This is a wonderful book for technical types to read. They will share in the joy of discovery as Wozniak recounts his journey through Apple’s history. But I think it is also an important book for managers to read. Managers who miss the importance of Wozniak’s capabilities and see only arrogance probably should be fired for their own arrogance!
Reviewed by Albert M. Erisman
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Children of Men directed by Alfonso Cuarón
I’ve always been a fan of anti-utopian films. For the like-minded, Children of Men won’t disappoint. The year is 2027. The location is England. For some unknown reason, the human race has lost its capacity for reproduction; it’s been 18 years since the last child was born. With the world having regressed into chaos, “Britain soldiers on” in the form of a police state in which even champions of individual rights are considered terrorists. Illegal aliens are kept in cages until they can be shipped out of the country or into squalid refuge camps. Theo (Clive Owen) is a burned-out activist turned low-level government bureaucrat tormented by his abandoned ideals and the half-tone gray of his day-to-day existence. He rediscovers life as he’s summoned by a former lover (Julienne Moore) and alleged “terrorist” to help a miraculously pregnant woman gain safe passage to the mysterious “Human Project.” Why he accepts the call is not clear. What is clear is that along the way he embraces a mission that transcends his psychological pain.
The brilliance of this film is its vision of the future as a mere amplification of the present. In 2007, Great Britain already leads the world in keeping DNA records of its citizenry and in public cameras per capita, making it the most obvious candidate in the developed world as a future police state. Such practices are extended as terrorism, pluralism, and religiously inspired hatred overwhelm the state’s ability to maintain both order and a free society. In the future, all illegal aliens are treated as terrorist insurgents. Baghdad becomes a window to not just a splintered Iraq, but to a splintered world. Yet true to human nature, tomorrow always holds hope. Thus even the anti-utopian future posed by Children of Men ends on a mildly upbeat note. Definitely worth renting.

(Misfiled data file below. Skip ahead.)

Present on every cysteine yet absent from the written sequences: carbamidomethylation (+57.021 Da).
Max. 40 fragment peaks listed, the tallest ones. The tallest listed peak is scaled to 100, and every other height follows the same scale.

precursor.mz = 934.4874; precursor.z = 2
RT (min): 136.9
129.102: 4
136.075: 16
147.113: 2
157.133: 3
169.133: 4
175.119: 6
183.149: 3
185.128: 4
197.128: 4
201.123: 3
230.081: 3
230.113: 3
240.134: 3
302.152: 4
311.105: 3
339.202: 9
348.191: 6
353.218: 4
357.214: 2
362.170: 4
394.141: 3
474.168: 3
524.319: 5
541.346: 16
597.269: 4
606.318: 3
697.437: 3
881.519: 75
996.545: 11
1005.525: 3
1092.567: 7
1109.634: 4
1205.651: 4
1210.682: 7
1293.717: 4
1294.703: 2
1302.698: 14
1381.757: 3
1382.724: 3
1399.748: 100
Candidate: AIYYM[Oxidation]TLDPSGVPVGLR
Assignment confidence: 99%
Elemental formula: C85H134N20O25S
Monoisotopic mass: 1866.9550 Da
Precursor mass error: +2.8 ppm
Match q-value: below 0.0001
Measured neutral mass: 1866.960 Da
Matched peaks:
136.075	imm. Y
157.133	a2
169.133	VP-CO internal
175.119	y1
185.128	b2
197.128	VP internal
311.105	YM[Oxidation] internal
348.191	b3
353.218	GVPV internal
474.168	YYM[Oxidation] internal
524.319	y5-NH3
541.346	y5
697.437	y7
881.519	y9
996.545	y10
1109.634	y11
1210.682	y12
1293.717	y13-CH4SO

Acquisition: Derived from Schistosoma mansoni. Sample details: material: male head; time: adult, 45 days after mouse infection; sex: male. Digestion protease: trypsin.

Reviewed by Gerard Beenen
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A Good Day’s Work: Sustaining Ethical Behavior and Business Success by Alice Darnell Lattal and Ralph W. Clark; New York, McGraw Hill, 2007; xxiii, 276 pp.
Alice Darnell Lattal is president and CEO of Aubrey Daniels International, an international management consulting firm. She is an adjunct professor of psychology at West Virginia University and the co-author of a book on workplace ethics. Ralph Clark is a philosophy professor at West Virginia University and has numerous journal publications.
The authors build the case for ethics in business by arguing the economic benefits of acting ethically. They build the case that it is possible for a company to become more ethical and also more profitable. The book starts by defining what an ethical company looks like. They then develop basic considerations for ethics in a business, focusing on sales and decision making. In setting the stage for ethical behavior, they discuss how change, loyalty, and the globalization of business have impacted the ethics agenda. Finally, they develop some prescriptive steps for creating change in an organization toward a more ethical framework.
Throughout, the authors include research and examples to support their arguments. For example, they site survey data showing an increasing trend in socially responsible investing (p. 21) when making the point that socially responsible business practices may pay off in the bottom line in the long run.
I admit to being a bit skeptical of anyone who promises profitability from ethics. In that case, ethics becomes simply a management tool to help achieve the bottom line, a means rather than an end. I was encouraged to see the authors were more careful than this. On page 12, they offer this important premise:
“… being moral purely for the sake of profit is a debasement of the very idea of morality. However, this does not mean that we cannot put ethics to work in the hope that by running an ethical business we will be rewarded financially. In order to do this without selling ethics short, we must be willing to forego financial rewards if the time should ever arise when we must choose between doing what is right and doing what is profitable.”
I recommend this thoughtful book to any business leader.
Reviewed by Al Erisman